Dramatics + Shirley Brown + Rufus Thomas – Whatcha See Is Whatcha Get + Woman To Woman + Do The Funky Chicken

January 01, 1970

 (Stax Remasters)




The Concord Music Group’s Stax
Remasters series is cherry-picking selected classic releases from Stax/Volt
Records’ huge back catalogue and reissuing them in deluxe packages with extra
tracks, additional liner notes, etc. With huge amounts of all due
respect to Motown, Atlantic, Philadelphia International, King, Imperial, Hi and
other labels that were releasing classic soul, R&B, gospel and blues titles
in the 1960s and ‘70s, the Memphis-based Stax Records holds a uniquely
essential place in the music and the Memphis lore of the time. They had plenty
of hits, but nothing like Motown, and while their distribution deal with Atlantic got their titles into the record stores coast to
coast in the early to late ‘60s, they remained a familial, Memphis-based
organization. Largely artist run, blessed with a top-shelf roster of acts and
with a wealth of in-house producers/arrangers/musicians and engineers, and
having arguably the best in-house band in the country (Booker T and the MG’s)
and their precursor (The Mar-Keys), Stax was the right label at the right place
at the right time. 


Stax Remasters has three genuine
classics in these titles, all three of which launched Top 10 hits. Originally
released in 1971, The Dramatics’ Whatcha See Is Whatcha Get is simply
one of the greatest soul records of the era. A five piece vocal group from Detroit,
The Dramatics’ Whatcha See…is a collaboration between the band and
producer and songwriter Tony Hestor, who wrote all the material, including the
slinky Top 10 title track and the deeply atmospheric hit “In The Rain.” The
Dramatics specialized in full, five voice group dynamics, each track a marvel
of interlocking harmonies and leads. The quality of the material is incredibly
high, especially the slow and sexy bomb-shell “Hot Pants in the Summertime,”
with vocal lines from basso profundo to falsetto that have to be heard to be
believed. How is it that Quentin Tarantino hasn’t found a way to work this into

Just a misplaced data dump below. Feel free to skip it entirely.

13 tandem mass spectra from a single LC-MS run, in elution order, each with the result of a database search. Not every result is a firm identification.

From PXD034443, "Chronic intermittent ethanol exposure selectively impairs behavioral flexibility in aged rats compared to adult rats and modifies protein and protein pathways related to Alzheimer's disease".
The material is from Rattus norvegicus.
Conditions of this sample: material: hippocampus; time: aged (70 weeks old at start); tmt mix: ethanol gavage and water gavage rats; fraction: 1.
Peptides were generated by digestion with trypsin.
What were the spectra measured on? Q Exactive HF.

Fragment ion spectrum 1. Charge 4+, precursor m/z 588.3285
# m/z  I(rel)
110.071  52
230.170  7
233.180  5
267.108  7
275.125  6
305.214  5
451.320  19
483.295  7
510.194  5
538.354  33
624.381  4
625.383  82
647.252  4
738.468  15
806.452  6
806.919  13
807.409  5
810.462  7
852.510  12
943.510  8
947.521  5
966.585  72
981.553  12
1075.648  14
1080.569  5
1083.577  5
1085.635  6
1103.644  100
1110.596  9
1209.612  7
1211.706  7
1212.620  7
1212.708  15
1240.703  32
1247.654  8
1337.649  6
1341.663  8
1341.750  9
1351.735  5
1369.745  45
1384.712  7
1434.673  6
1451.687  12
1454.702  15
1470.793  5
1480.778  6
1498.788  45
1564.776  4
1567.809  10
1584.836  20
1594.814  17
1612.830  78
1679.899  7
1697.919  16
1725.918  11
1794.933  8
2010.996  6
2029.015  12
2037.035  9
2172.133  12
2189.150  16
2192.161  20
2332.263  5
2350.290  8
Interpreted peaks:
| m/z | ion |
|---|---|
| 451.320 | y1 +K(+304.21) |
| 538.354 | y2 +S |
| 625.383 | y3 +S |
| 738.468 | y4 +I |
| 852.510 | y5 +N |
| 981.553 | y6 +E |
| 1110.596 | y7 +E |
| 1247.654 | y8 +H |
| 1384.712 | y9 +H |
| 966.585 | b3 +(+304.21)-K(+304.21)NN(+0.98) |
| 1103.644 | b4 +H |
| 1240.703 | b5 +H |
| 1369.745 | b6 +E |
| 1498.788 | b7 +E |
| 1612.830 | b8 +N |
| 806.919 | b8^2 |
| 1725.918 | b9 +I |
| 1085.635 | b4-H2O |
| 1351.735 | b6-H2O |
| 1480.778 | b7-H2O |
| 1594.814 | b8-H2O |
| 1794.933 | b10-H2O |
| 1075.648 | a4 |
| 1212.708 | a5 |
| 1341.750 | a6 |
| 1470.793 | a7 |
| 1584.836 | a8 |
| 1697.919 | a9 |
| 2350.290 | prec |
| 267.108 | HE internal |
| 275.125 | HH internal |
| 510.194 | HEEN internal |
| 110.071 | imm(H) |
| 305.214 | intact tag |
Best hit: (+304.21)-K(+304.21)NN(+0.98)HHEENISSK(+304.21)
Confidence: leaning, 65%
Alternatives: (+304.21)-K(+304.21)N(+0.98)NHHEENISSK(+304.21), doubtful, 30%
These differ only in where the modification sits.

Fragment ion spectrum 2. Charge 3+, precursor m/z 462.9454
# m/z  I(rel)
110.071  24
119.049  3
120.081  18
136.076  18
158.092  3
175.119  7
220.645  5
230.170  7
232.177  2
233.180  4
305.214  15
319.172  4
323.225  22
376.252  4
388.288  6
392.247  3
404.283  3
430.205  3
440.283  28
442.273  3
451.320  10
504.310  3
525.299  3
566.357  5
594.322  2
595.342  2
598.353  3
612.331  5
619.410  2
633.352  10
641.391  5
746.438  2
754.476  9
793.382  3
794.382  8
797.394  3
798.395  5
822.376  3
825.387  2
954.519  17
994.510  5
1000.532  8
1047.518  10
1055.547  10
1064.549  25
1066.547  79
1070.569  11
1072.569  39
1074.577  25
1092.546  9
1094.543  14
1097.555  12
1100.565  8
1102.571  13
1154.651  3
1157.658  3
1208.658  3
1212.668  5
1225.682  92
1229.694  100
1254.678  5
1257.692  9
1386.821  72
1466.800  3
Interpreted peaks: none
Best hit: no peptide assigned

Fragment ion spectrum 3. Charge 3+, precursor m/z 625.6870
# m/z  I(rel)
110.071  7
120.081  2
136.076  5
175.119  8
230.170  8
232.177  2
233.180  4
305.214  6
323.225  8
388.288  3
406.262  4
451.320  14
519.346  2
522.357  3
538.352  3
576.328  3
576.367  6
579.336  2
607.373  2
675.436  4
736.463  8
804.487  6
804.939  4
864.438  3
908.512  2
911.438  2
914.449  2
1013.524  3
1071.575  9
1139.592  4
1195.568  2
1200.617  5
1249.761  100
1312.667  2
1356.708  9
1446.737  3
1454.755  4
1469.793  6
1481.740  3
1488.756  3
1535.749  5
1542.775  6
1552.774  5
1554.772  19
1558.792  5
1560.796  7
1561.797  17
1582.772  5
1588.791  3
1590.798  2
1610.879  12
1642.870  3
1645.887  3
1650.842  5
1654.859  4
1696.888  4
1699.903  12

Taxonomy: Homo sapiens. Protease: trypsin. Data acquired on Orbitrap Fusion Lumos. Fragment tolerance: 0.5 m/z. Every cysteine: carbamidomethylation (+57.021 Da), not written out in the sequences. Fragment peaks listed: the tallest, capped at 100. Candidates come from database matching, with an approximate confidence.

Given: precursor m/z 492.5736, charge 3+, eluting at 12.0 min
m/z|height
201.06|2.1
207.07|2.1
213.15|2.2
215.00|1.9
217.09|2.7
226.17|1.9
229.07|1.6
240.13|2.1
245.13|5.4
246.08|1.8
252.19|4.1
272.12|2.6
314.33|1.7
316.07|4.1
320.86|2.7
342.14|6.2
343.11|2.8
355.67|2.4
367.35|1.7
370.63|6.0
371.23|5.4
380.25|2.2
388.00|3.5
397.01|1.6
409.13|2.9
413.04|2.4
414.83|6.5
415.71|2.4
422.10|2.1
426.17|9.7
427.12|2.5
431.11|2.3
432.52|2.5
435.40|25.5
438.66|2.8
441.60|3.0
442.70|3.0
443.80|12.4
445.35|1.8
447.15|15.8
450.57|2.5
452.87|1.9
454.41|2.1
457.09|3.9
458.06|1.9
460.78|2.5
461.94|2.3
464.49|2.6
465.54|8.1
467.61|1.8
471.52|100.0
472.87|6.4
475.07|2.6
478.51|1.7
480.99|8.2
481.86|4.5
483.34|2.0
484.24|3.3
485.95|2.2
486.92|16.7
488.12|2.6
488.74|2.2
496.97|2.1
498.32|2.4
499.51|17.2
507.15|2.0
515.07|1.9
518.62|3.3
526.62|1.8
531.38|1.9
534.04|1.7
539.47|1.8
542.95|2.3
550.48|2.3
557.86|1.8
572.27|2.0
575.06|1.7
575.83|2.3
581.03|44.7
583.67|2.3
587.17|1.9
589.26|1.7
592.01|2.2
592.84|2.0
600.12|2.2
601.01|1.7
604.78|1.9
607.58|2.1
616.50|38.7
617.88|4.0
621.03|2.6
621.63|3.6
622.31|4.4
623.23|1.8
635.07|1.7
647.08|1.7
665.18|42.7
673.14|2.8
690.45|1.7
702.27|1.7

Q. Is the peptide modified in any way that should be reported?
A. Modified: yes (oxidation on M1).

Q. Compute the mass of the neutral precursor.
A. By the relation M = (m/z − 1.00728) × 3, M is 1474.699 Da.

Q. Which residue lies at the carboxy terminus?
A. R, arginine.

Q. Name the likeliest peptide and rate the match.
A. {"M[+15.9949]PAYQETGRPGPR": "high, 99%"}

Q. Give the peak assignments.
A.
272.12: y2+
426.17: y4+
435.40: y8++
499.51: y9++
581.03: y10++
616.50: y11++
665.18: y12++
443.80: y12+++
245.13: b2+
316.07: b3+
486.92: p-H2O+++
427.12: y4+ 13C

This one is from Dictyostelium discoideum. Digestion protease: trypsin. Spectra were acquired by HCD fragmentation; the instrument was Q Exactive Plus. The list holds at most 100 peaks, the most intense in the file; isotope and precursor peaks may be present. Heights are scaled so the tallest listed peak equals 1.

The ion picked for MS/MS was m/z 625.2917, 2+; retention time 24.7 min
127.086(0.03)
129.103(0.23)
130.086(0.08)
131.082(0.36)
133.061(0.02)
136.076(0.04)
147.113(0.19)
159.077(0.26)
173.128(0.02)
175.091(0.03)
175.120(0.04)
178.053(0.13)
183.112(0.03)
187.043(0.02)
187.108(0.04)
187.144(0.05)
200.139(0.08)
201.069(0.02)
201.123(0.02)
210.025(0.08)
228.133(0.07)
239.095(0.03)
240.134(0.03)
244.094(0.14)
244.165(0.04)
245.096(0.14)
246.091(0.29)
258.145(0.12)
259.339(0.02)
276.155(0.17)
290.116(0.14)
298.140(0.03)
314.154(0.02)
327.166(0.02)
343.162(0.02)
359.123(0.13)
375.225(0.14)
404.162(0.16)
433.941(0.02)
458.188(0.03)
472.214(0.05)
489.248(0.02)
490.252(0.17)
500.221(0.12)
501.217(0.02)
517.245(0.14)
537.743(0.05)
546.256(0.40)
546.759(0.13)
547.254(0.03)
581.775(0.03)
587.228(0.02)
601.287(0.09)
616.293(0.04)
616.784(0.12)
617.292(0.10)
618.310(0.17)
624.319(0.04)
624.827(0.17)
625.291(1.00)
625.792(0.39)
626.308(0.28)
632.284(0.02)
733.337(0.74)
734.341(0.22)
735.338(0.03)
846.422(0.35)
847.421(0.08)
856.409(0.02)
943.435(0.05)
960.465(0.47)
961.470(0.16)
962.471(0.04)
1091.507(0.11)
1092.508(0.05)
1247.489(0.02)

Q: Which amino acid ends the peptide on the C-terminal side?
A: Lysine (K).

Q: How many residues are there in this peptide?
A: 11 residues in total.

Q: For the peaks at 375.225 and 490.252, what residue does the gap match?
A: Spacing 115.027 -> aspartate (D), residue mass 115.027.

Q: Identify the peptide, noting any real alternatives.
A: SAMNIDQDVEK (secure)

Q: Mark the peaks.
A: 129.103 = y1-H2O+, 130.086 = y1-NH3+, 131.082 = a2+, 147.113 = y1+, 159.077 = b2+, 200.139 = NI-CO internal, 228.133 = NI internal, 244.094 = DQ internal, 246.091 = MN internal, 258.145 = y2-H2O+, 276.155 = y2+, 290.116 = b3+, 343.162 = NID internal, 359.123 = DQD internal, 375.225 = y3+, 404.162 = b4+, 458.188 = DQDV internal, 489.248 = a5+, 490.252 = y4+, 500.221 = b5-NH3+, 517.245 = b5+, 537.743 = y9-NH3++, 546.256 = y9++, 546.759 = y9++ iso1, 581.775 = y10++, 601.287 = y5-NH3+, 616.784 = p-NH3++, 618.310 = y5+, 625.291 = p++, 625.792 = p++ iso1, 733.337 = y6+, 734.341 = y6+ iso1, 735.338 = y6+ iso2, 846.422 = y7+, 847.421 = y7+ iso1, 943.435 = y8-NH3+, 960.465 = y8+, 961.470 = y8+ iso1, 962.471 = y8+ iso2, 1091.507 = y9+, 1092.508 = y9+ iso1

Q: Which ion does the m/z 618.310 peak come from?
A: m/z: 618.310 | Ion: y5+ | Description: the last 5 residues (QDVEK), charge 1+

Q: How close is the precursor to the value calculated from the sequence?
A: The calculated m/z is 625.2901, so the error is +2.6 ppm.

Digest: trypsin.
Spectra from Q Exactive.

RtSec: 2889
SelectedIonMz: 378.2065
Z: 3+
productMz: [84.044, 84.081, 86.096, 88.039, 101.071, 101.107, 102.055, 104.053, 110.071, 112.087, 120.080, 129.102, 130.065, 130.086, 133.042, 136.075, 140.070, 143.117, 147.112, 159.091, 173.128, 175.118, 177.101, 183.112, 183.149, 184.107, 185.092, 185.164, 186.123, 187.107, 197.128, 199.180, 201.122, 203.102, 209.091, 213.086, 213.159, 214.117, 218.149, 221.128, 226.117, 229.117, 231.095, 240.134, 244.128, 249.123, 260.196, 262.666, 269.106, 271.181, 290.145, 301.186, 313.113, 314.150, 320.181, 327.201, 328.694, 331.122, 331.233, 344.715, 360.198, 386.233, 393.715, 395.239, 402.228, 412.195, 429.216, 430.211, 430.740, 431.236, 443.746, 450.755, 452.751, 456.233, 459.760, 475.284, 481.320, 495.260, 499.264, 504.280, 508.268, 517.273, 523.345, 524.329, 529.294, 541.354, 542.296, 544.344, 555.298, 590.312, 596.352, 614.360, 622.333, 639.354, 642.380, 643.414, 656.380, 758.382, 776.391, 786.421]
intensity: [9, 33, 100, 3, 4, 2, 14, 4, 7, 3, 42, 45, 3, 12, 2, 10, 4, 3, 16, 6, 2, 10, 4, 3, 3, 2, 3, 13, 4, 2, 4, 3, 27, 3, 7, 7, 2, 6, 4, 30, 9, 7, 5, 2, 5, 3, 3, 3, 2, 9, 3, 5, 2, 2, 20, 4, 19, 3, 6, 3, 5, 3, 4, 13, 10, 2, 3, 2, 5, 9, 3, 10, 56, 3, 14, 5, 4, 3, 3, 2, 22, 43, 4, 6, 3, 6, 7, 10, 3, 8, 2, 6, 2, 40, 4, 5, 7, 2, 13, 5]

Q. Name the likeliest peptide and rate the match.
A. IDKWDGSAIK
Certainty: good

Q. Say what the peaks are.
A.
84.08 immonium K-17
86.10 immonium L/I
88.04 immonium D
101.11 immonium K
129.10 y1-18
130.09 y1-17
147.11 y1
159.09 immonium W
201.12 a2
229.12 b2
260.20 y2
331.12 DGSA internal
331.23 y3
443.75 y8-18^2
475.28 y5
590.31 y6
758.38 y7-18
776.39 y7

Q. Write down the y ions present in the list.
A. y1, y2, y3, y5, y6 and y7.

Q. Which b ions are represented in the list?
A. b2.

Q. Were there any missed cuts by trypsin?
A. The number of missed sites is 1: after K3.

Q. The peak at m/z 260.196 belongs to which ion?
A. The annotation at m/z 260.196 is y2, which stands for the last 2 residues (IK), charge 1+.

one of his films yet? Much credit has to be given to Tony Hestor for both his
material the terrific arrangements and production, with lovely orchestral flourishes
sweetening some fabulous grooves. The reissue features a generous, high quality
ten extra tracks, including the hits “Fell For You” and “Hey You! Get off of My
Mountain,” and topical ringers like “Jim, What’s Wrong With Him” and “The Devil
is Dope” that are as good as anything on Whatcha See...  Anyone who
has any interest at all in early ‘70s soul really needs this in their


Shirley Brown’s 1974 debut CD
is a primer in classy, deep soul, Memphis variety. It features
“Woman to Woman” which hit #1 on the R&B chart, a notable and inevitable
feat for anyone’s debut.  Grounded by the MG’s rhythm section of Al
Jackson Jr. on drums and Donald “Duck” Dunn on bass, Brown works her way
through ten examples of catchy, moving, deeply soulful R&B. The Memphis
Horns, piano player Marvell Thomas (son of Rufus Thomas), guitar player Bobby
Manuel and organ player Lester Snell fill out her crackerjack band. The slow
burner “Passion” and the gospel-tinged “I’ve Got to Go On Without You” are
other highlights. Five extra tracks include fine, energetic versions of Otis
Redding’s “Respect,” Aretha Franklin’s “Rock Steady” and Stevie Wonder’s
“Signed, Sealed, Delivered.” 


The veteran singer and
legendary showman Rufus Thomas was something of the court jester of Stax. He
and his daughter Carla scored the first ever-hit for the precursor to Stax,
Satellite Records, “Cause I Love You” way back in 1960. 1970’s Do The Funky
was his return to recording after some down time, and he doesn’t
seem to have missed a beat. The exuberant Thomas is in top form on the title
track, gets into a sexy groove for “Sixty Minute Man,” drops in for a meal on
“Soul Food” and funks up a storm on some great additional tracks like “Funky
Mississippi” and “Funky Me.” His album is loaded with great players from the
Stax axis, and the whole thing is a joyful, funky party from start to


Stax Remasters is a classy
series, with superb, 24-bit remastering, great cover art, excellent liner notes
and a general, over-all feeling of love and respect for the material and acts.
I can’t wait to see what they come out with next. 


: “Get Up and Get Down,” “In The Rain,” ” Whatcha See is Whatcha
Get,” ” Hot Pants in the Summertime,” “Jim, What’s Wrong With Him,” “Fell For
You.” Shirley Brown: “Woman to Woman,” “Passion,” “It Ain’t No
Fun,”  “I’ve Got to Go On Without You,” “Ain’t No Way.” Rufus Thomas:
“Do The Funky Chicken,” “Sixty Minute Man,” “Funky Mississippi,” “So Hard to Get Along With,”
“Funky Me.” CARL HANNI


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